Meet Our Team
Shinye Kim, Ph.D.
I am an Assistant Professor of Counseling Psychology at the University of Wisconsin-Madison and a licensed psychologist. I completed my doctoral training in Counseling Psychology at the University of Wisconsin-Milwaukee (APA-accredited) with a minor in Educational Statistics and Measurement in 2016 and an APA-accredited internship at NYC Health + Hospitals|Kings County, part of the largest public health care system in the United States. In addition, I previously completed a Master’s Degree in Prevention Science and Practice at Harvard Graduate School of Education and a Bachelor’s Degree in Education at Busan National University of Education in South Korea.
My primary focus of my research examines cultural, psychological and social aspects of chronic pain and opioid use. As a scientist-practitioner, I developed a research interest in pain during my advanced health psychology clinical training (pain management & consultation-liaison psychiatry) where I witnessed how chronic pain patients are marginalized, ignored, and blamed for their pain conditions. Many pain patients are marginalized by health care professionals, as well as their own social circles. My view on pain is grounded in two key values: 1) it is strength-based. I examine the influence of chronic pain on both absence of illness and the presence of human thriving (Kim et al., 2019); and 2) it is context-driven. Using social cognitive theory as a conceptual underpinning contributes to the current biopsychosocial understanding of chronic pain, which often fails to consider the importance of contextual factors such as cultural orientation, language barriers and work-family management. To date, my research has demonstrated chronic pain’s influence on eudaimonic and subjective wellbeing (Kim, et al., 2020), the roles of various types of social support (e.g., family, friends, coworkers, and supervisor) on chronic pain comorbidities (Kim, Lee, & Boone, 2022) and work-family enrichment as a protective factor in pain outcome (Kim et al., under review). I have also examined the relations among pain specific social supports on pain experience and opioid use in the context of cultural orientation of individualism and collectivism (Kim, et al., 2022). My research embraces an ecological systems perspective, where family--as a key microsystem--is considered a critical factor in exacerbating (Boone & Kim, 2019) or buffering (Nguyen, Kim et al., 2020) the stress associated with having chronic pain.
Using my recent NSF grant, my research team interviewed more than one hundred health care providers and chronic pain patients in order to examine the cultural and socio-cognitive factors influencing how members of ethnic and linguistic minority groups experiencing chronic pain communicate with their healthcare providers (as well as the experience of healthcare providers working with these populations). I am using the results from these interviews to develop a digital health technology for chronic pain patients with ethnic and linguistic minority backgrounds; the purpose of which is to substantially improve pain communication with their healthcare providers by incorporating cultural and linguistic norms and patterns that affect the pain experience. The ultimate goal of my research is to better analyze and form policies that will improve not only our understanding, but also improve equity in the delivery of pain health care.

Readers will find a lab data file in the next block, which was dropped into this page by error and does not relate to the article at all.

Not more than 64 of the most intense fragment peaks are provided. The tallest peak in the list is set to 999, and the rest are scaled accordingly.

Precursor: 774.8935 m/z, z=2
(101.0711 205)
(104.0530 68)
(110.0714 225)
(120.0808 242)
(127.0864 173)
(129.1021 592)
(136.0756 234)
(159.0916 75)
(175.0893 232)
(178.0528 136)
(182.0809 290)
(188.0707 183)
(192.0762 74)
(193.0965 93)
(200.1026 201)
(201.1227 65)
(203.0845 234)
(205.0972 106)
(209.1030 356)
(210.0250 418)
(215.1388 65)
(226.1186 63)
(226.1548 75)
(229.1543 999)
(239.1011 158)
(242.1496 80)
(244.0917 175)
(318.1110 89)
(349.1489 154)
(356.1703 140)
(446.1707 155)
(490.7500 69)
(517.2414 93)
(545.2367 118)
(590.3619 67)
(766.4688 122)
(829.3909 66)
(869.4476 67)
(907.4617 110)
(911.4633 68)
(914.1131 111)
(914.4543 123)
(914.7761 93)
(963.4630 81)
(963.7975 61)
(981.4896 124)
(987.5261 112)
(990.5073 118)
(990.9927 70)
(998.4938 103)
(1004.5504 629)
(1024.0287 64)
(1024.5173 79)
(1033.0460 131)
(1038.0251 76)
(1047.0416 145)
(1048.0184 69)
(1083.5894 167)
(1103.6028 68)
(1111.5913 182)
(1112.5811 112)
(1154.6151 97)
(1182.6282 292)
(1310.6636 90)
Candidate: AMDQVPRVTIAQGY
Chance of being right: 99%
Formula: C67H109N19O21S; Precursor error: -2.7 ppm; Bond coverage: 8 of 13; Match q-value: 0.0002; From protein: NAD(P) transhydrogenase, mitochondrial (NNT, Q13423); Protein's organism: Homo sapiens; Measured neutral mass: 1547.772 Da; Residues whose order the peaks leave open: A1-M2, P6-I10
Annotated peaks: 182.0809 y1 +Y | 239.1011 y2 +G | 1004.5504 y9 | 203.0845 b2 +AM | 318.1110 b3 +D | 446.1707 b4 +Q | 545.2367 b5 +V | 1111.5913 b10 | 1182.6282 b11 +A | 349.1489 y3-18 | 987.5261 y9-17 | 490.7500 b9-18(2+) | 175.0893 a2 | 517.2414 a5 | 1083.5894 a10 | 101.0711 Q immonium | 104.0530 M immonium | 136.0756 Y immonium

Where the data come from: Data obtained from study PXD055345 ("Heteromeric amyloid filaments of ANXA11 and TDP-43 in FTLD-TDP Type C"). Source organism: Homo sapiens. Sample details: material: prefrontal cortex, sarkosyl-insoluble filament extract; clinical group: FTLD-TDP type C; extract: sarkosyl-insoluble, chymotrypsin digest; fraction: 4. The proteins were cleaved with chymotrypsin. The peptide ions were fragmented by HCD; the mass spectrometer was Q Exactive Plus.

~ Graduate Team Members ~
I am a second-year doctoral student at the University of Wisconsin-Madison, Department of Counseling Psychology. I pursued my master’s in clinical rehabilitation and mental health counseling and my master’s in health and rehabilitation sciences with a concentration in neuromuscular physical therapy from the University of Pittsburgh, School of Health and Rehabilitation Sciences. I pursued my undergraduate degree in Physical Therapy in India.
~ Alumni ~
Ashley grew up in Dallas, TX and received her B.S. in Psychology/Child Learning & Development from the University of Texas at Dallas in 2015. She also received her M.S. in Psychology from Texas Tech University in 2017. Her research interests include ethnic minority health, particularly with regards to risk and protective factors, health psychology, depression, and coping processes. In her free time, she enjoys baking, sketching, painting, listening to music, and spending time with family and friends.
Babetta grew up in Houston, TX and earned her Bachelor of Science in Psychology from Texas A&M University. Broadly, her research and clinical interests include youth symptoms (e.g., depression, anxiety), physical activity, and pediatric health behaviors/problems. She also has an interest in child/adolescent trauma populations, including those who have experienced medical traumas. Due to overlapping interests with health-related and cultural variables, Babetta began working with Dr. Kim on projects related to chronic pain, health disparities, cultural orientation, and opioid use. In her free time, Babetta enjoys hearing good corny jokes/puns, working out, and finding new places to eat and explore.